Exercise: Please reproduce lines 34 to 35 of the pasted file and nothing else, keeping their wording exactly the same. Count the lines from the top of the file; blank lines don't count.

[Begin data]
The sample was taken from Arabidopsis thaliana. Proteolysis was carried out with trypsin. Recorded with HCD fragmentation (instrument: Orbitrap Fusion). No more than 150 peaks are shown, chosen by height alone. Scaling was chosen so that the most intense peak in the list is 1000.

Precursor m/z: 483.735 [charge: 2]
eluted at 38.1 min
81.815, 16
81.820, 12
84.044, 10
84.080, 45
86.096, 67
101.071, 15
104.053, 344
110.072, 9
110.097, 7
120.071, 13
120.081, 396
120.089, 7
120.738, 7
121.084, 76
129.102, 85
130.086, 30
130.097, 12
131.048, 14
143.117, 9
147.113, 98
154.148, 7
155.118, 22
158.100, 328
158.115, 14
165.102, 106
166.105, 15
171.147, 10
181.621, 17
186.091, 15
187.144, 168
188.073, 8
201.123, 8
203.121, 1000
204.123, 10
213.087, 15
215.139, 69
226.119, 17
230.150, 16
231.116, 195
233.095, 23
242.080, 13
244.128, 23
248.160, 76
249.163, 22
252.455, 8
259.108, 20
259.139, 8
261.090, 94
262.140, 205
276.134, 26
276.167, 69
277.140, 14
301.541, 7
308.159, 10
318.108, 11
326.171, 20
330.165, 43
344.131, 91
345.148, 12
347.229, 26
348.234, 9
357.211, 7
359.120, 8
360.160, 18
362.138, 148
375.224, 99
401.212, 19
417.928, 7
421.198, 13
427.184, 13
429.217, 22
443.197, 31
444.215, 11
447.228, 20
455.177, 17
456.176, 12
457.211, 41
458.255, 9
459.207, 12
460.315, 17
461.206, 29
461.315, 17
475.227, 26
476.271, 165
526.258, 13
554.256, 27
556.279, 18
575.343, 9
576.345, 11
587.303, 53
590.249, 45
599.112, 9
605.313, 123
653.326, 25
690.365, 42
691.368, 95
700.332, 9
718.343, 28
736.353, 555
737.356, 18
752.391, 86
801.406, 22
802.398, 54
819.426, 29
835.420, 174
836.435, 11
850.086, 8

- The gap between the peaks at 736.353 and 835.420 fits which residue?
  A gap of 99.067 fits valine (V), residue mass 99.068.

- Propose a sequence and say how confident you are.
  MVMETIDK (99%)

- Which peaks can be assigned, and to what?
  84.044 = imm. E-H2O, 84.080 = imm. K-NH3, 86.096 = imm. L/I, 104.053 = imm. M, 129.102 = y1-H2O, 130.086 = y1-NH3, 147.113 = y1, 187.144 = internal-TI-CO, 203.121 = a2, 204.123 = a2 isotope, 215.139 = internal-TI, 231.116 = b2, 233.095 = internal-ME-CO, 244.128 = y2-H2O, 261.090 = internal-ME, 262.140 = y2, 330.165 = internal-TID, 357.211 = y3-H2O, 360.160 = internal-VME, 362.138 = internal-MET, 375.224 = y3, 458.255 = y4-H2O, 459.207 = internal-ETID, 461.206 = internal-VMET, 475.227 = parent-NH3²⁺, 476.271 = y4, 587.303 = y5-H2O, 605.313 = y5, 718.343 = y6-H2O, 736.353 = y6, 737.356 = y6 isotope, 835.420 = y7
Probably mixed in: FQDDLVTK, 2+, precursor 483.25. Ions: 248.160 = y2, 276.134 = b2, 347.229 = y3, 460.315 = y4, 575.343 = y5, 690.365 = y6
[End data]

188.073, 8
201.123, 8